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Telescopes and spectrographs
This unit looks at how telescopes and spectrographs are designed to improve our ability...
This unit looks at how telescopes and spectrographs are designed to improve our ability to observe the universe. You will examine how different technologies have been developed over the last four hundred years to enable us to look deep into space.
By the end of this unit you should be able to:
- understand the application of basic principles in geometrical optics;
- appreciate the phenomena relating to the wave nature of light.
- Current section: Introduction
- Learning outcomes
- 1 Telescopes
- 1.1 A milestone in the advancement of astronomy
- 1.2 Optical elements
- 1.3 Refracting telescopes
- 1.4 Reflecting telescopes
- 1.5 The characteristics of astronomical telescopes
- 1.6 Telescope mountings
- 1.7 Summary of Section 1 and questions
- 2 Spectographs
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Telescopes and spectrographs
We are used to seeing spectacular astronomical images in the press and on the internet. This unit gives an in-depth introduction to two of the most important instruments used to create these images and explore the science behind them – telescopes and spectographs.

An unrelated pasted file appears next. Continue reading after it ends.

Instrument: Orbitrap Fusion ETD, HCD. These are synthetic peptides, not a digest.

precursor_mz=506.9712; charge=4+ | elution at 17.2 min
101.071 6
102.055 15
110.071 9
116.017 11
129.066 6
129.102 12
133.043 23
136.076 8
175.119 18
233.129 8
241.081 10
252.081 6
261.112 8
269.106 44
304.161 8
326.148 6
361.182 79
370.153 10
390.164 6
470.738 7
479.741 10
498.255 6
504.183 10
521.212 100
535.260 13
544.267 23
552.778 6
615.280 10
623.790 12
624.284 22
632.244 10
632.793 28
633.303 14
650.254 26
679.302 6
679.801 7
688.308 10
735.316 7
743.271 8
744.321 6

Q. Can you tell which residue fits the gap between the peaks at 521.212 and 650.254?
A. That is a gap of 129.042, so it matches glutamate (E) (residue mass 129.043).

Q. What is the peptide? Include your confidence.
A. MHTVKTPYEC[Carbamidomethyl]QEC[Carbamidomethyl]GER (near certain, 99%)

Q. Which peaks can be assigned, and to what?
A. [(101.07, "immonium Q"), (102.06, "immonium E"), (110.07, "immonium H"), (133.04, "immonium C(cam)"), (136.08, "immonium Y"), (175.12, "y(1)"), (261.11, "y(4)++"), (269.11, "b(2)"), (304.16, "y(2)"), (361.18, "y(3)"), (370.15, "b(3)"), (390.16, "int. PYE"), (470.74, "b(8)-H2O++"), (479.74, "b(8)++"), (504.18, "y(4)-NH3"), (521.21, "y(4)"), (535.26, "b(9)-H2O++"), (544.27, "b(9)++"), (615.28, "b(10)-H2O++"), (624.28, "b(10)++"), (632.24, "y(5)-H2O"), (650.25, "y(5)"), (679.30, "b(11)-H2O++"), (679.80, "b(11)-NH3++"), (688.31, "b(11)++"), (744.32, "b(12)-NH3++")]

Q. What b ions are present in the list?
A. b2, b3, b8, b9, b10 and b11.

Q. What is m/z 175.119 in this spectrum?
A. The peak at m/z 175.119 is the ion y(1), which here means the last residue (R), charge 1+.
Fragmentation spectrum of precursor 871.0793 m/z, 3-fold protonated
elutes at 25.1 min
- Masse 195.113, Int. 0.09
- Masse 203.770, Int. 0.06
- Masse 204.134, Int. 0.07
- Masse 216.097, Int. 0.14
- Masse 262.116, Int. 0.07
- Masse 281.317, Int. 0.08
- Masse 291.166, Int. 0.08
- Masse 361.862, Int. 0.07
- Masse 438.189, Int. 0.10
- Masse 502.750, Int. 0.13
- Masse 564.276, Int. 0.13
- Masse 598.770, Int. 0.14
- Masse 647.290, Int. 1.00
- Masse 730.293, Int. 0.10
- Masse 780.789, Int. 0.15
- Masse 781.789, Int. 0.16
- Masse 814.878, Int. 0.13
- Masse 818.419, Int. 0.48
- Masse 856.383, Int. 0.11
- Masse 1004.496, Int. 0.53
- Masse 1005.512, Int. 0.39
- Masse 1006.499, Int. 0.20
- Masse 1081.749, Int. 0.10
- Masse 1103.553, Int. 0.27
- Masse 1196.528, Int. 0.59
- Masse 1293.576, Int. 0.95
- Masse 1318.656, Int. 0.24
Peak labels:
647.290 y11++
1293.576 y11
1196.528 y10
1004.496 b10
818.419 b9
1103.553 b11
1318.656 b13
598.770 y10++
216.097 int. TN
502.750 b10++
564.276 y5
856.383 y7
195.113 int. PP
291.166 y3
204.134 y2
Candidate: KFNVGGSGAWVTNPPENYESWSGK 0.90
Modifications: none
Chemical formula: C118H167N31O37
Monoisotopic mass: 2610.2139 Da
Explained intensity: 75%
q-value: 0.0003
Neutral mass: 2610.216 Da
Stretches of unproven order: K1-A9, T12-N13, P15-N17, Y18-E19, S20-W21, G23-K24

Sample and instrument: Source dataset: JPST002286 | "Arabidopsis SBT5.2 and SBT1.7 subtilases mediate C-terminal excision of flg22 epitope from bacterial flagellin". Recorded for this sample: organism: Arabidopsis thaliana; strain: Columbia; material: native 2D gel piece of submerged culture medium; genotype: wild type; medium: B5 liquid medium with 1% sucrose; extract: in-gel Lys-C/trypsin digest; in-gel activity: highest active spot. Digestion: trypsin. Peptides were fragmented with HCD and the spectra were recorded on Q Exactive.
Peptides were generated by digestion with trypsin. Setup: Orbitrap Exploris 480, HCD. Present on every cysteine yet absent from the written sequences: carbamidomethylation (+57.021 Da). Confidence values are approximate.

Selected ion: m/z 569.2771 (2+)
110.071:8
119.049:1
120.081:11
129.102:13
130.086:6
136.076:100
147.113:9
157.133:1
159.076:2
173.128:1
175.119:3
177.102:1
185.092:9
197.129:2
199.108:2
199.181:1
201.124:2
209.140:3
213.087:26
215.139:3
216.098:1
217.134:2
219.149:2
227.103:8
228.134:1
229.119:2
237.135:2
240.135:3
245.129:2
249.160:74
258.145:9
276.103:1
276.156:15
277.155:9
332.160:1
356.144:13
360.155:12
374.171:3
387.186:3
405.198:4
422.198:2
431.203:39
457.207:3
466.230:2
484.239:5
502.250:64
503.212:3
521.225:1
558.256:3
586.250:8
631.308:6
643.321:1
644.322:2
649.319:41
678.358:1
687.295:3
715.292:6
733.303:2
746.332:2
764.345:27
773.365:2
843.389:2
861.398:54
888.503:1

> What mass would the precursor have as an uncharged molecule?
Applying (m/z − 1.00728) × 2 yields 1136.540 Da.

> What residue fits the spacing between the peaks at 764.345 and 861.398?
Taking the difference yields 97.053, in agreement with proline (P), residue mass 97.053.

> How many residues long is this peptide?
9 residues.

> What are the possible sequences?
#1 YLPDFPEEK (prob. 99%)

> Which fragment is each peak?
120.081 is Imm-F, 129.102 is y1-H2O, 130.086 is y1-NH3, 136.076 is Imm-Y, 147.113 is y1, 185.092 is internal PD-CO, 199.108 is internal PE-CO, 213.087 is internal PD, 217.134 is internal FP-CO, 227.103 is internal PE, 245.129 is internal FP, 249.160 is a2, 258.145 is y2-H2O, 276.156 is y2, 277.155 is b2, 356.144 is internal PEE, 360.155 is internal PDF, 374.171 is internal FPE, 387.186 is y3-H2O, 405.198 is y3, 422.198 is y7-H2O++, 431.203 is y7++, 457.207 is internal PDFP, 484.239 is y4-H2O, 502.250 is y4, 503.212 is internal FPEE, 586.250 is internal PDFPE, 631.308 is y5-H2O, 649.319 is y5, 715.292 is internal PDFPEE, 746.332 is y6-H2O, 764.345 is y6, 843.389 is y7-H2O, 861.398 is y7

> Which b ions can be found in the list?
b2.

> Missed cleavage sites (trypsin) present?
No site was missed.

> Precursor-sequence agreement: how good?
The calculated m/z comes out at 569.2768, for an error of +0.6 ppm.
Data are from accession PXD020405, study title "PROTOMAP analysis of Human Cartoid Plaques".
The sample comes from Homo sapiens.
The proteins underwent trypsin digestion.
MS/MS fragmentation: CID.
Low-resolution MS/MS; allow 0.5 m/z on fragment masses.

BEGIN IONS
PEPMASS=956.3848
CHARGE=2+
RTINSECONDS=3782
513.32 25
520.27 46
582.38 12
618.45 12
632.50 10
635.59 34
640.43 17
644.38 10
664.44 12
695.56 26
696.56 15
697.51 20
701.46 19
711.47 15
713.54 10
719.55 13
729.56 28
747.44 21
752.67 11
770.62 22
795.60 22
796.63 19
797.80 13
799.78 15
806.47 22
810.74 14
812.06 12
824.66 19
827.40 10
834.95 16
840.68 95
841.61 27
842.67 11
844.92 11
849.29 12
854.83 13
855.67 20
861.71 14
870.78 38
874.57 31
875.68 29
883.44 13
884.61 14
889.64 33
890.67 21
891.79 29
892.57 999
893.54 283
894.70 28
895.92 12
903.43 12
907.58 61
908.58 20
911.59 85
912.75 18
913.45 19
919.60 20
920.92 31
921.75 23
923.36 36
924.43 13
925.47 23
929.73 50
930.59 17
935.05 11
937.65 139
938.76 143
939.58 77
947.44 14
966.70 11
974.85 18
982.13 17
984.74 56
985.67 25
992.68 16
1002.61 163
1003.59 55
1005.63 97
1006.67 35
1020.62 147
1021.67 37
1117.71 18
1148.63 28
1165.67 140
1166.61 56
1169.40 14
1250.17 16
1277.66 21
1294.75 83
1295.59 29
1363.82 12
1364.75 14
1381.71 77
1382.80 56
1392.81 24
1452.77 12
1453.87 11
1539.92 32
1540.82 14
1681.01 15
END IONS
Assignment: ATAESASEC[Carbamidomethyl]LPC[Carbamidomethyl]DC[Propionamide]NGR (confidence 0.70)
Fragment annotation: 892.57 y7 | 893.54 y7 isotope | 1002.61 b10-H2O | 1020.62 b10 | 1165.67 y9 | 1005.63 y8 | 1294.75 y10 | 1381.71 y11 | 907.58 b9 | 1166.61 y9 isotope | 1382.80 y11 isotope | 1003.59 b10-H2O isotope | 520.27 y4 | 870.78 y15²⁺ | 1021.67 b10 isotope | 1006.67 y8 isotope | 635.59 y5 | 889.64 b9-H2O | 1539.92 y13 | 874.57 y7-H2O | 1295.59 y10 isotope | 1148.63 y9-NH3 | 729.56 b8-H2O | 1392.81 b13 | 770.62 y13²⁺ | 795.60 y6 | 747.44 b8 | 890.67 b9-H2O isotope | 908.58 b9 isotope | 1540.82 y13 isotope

This unit is drawn from the preparatory work for the practical residential school at the Observatori Astronomic de Mallorca. The unit image shows a student at work in one of the telescope domes at the Observatori.
This unit is used for training by the Faulkes Telescope Project, http://faulkes-telescope.com/.
This unit is from our archive and is an adapted extract from Observing the universe (SXR208) which is no longer taught by The Open University. If you want to study formally with us, you may wish to explore other courses we offer in.
This is an extract from an Open University course which is no longer available to new students. If you found this interesting you could explore more free Science courses or view the range of currently available OU Science courses.
Copyright & revisions
Originally published: Friday, 27th May 2011
- Creative-Commons: The Open University is proud to release this free course under a Creative Commons licence. However, any third-party materials featured within it are used with permission and are not ours to give away. These materials are not subject to the Creative Commons licence. See terms and conditions. Full details can be found in the Acknowledgements section.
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